Ten Minutes With Robert Couturier
Robert Couturier has designed every imaginable project from a 20,000-acre estate on the Pacific Coast of Mexico to a summer home in Jackson Hole to a classic Fifth Avenue apartment. He believes that décor should always be appropriate to the architecture, the client, and the setting. Although he travels the world, he is most content at home in Kent with his partner Jeffrey Morgan.
You were born in France. Did you attend school there as well?
I grew up in Paris and went to boarding school from the time I was seven until I turned 17.
What did you aspire to be when you grew up?
As a child I was always drawing houses and I was a very good draftsman, so I thought of some career in that field. It was my philosophy teacher who suggested I study architecture and design.
When did you come to New York?
My grandmother lived there and I used to visit her frequently. In 1978 I made the move.
What got you started in your career?
A friend of mine introduced me to Adam Tihany. He met with me, liked my work, and hired me as a trainee. I went back to Paris, got a visa, came back and began working in his studio.
What is the first thing you do with prospective clients?
They tell me what they are looking for. I listen to see if we will get along, if they are nice people. I look at tearsheets they’ve collected, but I am more interested in what they don’t like because that sometimes allows me to suggest things they hadn’t considered.
You designed Cuixmala for Sir James Goldsmith. You were 27 and this was one of the most prestigious commissions ever. How did you come to this project?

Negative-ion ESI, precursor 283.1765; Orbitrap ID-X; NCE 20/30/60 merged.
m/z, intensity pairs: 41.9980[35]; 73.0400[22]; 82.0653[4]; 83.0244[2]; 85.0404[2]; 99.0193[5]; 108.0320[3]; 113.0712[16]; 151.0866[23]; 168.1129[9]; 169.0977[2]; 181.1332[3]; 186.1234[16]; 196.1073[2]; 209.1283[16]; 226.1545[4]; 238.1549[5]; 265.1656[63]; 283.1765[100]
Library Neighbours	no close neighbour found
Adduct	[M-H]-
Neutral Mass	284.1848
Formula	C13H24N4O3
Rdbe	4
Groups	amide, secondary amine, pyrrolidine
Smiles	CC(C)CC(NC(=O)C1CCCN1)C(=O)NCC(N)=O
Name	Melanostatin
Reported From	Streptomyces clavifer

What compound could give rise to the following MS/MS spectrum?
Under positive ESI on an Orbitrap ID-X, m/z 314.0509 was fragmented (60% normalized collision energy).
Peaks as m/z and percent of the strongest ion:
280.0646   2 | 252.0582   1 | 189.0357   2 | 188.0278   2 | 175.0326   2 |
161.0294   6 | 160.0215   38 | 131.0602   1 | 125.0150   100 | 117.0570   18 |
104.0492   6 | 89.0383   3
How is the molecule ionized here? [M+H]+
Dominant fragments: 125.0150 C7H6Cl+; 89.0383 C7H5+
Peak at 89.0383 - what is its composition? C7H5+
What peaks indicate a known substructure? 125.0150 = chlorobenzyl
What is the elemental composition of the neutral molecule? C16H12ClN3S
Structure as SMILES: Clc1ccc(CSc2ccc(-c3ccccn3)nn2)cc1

A French friend told me that she and her boyfriend had bought a house and it needed to be redone. When I learned who he was, I was terrified. When I saw the house, I said the whole thing needed to be gutted and rebuilt. Jimmy looked at me, laughed, and said, Do it!
Is there a difference in the way French people live in their homes and the way we live in America?
The French are more formal. There are public areas and private areas and people live differently in each part. There is no such thing as a family room—one place for everyone and everything. We are much more precise about the purpose of each room.
How did you come to be in Kent?
Because of Jeffrey. Mutual friends introduced us 16 years ago and we’ve been together ever since. Jeffrey had no desire to live in New York, so I moved to Kent. He had an original 18th-century house that quickly became too small for us, so we bought the land across the street and built our dream house.
Your favorite pastime, besides designing.
My happiest moments are walking in the gardens with the dogs and to be up here and do practically nothing. I travel so much for work that the idea of traveling for pleasure simply doesn’t appeal to me.
What’s next for you professionally?
I have my first book coming out in the fall. It’s about our house and about our life.